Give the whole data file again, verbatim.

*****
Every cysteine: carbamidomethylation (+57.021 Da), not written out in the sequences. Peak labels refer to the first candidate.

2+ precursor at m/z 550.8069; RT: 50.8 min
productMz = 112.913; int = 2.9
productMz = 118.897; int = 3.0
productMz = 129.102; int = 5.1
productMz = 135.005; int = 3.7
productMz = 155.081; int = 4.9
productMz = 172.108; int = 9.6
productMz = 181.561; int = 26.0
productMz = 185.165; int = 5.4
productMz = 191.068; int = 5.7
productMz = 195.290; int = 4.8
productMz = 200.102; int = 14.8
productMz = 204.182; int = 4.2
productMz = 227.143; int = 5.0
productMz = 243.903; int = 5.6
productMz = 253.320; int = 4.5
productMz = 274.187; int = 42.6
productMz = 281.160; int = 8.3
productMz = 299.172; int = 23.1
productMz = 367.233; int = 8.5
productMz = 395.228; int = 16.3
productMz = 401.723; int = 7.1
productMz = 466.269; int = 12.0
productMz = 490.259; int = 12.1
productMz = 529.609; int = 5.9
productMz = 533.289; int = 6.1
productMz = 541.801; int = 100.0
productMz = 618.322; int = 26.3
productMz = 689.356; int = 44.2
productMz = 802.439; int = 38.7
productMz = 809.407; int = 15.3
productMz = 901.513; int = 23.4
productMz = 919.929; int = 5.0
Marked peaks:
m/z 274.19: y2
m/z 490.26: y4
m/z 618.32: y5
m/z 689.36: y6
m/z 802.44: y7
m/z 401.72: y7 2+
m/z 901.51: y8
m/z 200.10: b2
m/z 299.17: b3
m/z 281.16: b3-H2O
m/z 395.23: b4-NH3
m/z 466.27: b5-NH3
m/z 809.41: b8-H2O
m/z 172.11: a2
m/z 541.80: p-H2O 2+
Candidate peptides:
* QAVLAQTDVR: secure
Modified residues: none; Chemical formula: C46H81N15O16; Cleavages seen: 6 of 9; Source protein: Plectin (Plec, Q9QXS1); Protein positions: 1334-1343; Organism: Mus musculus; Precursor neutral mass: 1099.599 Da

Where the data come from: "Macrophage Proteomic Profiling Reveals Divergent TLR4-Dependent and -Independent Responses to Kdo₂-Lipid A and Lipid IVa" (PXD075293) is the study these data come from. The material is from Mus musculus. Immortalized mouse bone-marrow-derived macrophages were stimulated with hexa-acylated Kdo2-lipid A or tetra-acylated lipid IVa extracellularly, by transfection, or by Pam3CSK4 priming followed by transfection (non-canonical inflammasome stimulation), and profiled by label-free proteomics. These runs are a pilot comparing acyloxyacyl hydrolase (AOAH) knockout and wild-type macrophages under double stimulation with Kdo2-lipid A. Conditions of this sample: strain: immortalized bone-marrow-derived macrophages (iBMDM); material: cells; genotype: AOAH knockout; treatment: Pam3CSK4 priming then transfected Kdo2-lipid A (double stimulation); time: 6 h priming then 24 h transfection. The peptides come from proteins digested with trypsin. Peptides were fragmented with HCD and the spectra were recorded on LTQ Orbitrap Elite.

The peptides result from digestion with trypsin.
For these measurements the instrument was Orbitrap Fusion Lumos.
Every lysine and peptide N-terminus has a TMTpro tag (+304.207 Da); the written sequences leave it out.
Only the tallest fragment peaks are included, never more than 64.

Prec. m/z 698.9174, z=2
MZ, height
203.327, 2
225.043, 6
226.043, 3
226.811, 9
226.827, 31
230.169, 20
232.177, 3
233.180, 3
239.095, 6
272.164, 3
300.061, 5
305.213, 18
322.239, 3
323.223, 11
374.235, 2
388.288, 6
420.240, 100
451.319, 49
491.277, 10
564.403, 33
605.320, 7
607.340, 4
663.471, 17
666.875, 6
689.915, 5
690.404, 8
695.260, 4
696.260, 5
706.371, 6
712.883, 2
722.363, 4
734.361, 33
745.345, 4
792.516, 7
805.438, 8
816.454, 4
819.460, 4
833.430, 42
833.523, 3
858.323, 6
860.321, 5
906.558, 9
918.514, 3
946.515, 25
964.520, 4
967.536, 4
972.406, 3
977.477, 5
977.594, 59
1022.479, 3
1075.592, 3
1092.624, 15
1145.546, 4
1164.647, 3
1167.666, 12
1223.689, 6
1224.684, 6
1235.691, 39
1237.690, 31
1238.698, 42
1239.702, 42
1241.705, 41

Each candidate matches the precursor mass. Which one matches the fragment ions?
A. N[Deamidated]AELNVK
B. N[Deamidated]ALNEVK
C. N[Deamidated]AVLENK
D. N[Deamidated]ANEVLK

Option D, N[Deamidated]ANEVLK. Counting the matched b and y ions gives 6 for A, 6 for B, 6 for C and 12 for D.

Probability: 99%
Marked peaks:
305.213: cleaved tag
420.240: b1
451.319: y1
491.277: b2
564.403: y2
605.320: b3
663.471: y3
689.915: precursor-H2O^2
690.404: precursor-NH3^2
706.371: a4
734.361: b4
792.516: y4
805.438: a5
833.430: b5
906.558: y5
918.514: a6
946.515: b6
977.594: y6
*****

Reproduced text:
Every cysteine: carbamidomethylation (+57.021 Da), not written out in the sequences. Peak labels refer to the first candidate.

2+ precursor at m/z 550.8069; RT: 50.8 min
productMz = 112.913; int = 2.9
productMz = 118.897; int = 3.0
productMz = 129.102; int = 5.1
productMz = 135.005; int = 3.7
productMz = 155.081; int = 4.9
productMz = 172.108; int = 9.6
productMz = 181.561; int = 26.0
productMz = 185.165; int = 5.4
productMz = 191.068; int = 5.7
productMz = 195.290; int = 4.8
productMz = 200.102; int = 14.8
productMz = 204.182; int = 4.2
productMz = 227.143; int = 5.0
productMz = 243.903; int = 5.6
productMz = 253.320; int = 4.5
productMz = 274.187; int = 42.6
productMz = 281.160; int = 8.3
productMz = 299.172; int = 23.1
productMz = 367.233; int = 8.5
productMz = 395.228; int = 16.3
productMz = 401.723; int = 7.1
productMz = 466.269; int = 12.0
productMz = 490.259; int = 12.1
productMz = 529.609; int = 5.9
productMz = 533.289; int = 6.1
productMz = 541.801; int = 100.0
productMz = 618.322; int = 26.3
productMz = 689.356; int = 44.2
productMz = 802.439; int = 38.7
productMz = 809.407; int = 15.3
productMz = 901.513; int = 23.4
productMz = 919.929; int = 5.0
Marked peaks:
m/z 274.19: y2
m/z 490.26: y4
m/z 618.32: y5
m/z 689.36: y6
m/z 802.44: y7
m/z 401.72: y7 2+
m/z 901.51: y8
m/z 200.10: b2
m/z 299.17: b3
m/z 281.16: b3-H2O
m/z 395.23: b4-NH3
m/z 466.27: b5-NH3
m/z 809.41: b8-H2O
m/z 172.11: a2
m/z 541.80: p-H2O 2+
Candidate peptides:
* QAVLAQTDVR: secure
Modified residues: none; Chemical formula: C46H81N15O16; Cleavages seen: 6 of 9; Source protein: Plectin (Plec, Q9QXS1); Protein positions: 1334-1343; Organism: Mus musculus; Precursor neutral mass: 1099.599 Da

Where the data come from: "Macrophage Proteomic Profiling Reveals Divergent TLR4-Dependent and -Independent Responses to Kdo₂-Lipid A and Lipid IVa" (PXD075293) is the study these data come from. The material is from Mus musculus. Immortalized mouse bone-marrow-derived macrophages were stimulated with hexa-acylated Kdo2-lipid A or tetra-acylated lipid IVa extracellularly, by transfection, or by Pam3CSK4 priming followed by transfection (non-canonical inflammasome stimulation), and profiled by label-free proteomics. These runs are a pilot comparing acyloxyacyl hydrolase (AOAH) knockout and wild-type macrophages under double stimulation with Kdo2-lipid A. Conditions of this sample: strain: immortalized bone-marrow-derived macrophages (iBMDM); material: cells; genotype: AOAH knockout; treatment: Pam3CSK4 priming then transfected Kdo2-lipid A (double stimulation); time: 6 h priming then 24 h transfection. The peptides come from proteins digested with trypsin. Peptides were fragmented with HCD and the spectra were recorded on LTQ Orbitrap Elite.

The peptides result from digestion with trypsin.
For these measurements the instrument was Orbitrap Fusion Lumos.
Every lysine and peptide N-terminus has a TMTpro tag (+304.207 Da); the written sequences leave it out.
Only the tallest fragment peaks are included, never more than 64.

Prec. m/z 698.9174, z=2
MZ, height
203.327, 2
225.043, 6
226.043, 3
226.811, 9
226.827, 31
230.169, 20
232.177, 3
233.180, 3
239.095, 6
272.164, 3
300.061, 5
305.213, 18
322.239, 3
323.223, 11
374.235, 2
388.288, 6
420.240, 100
451.319, 49
491.277, 10
564.403, 33
605.320, 7
607.340, 4
663.471, 17
666.875, 6
689.915, 5
690.404, 8
695.260, 4
696.260, 5
706.371, 6
712.883, 2
722.363, 4
734.361, 33
745.345, 4
792.516, 7
805.438, 8
816.454, 4
819.460, 4
833.430, 42
833.523, 3
858.323, 6
860.321, 5
906.558, 9
918.514, 3
946.515, 25
964.520, 4
967.536, 4
972.406, 3
977.477, 5
977.594, 59
1022.479, 3
1075.592, 3
1092.624, 15
1145.546, 4
1164.647, 3
1167.666, 12
1223.689, 6
1224.684, 6
1235.691, 39
1237.690, 31
1238.698, 42
1239.702, 42
1241.705, 41

Each candidate matches the precursor mass. Which one matches the fragment ions?
A. N[Deamidated]AELNVK
B. N[Deamidated]ALNEVK
C. N[Deamidated]AVLENK
D. N[Deamidated]ANEVLK

Option D, N[Deamidated]ANEVLK. Counting the matched b and y ions gives 6 for A, 6 for B, 6 for C and 12 for D.

Probability: 99%
Marked peaks:
305.213: cleaved tag
420.240: b1
451.319: y1
491.277: b2
564.403: y2
605.320: b3
663.471: y3
689.915: precursor-H2O^2
690.404: precursor-NH3^2
706.371: a4
734.361: b4
792.516: y4
805.438: a5
833.430: b5
906.558: y5
918.514: a6
946.515: b6
977.594: y6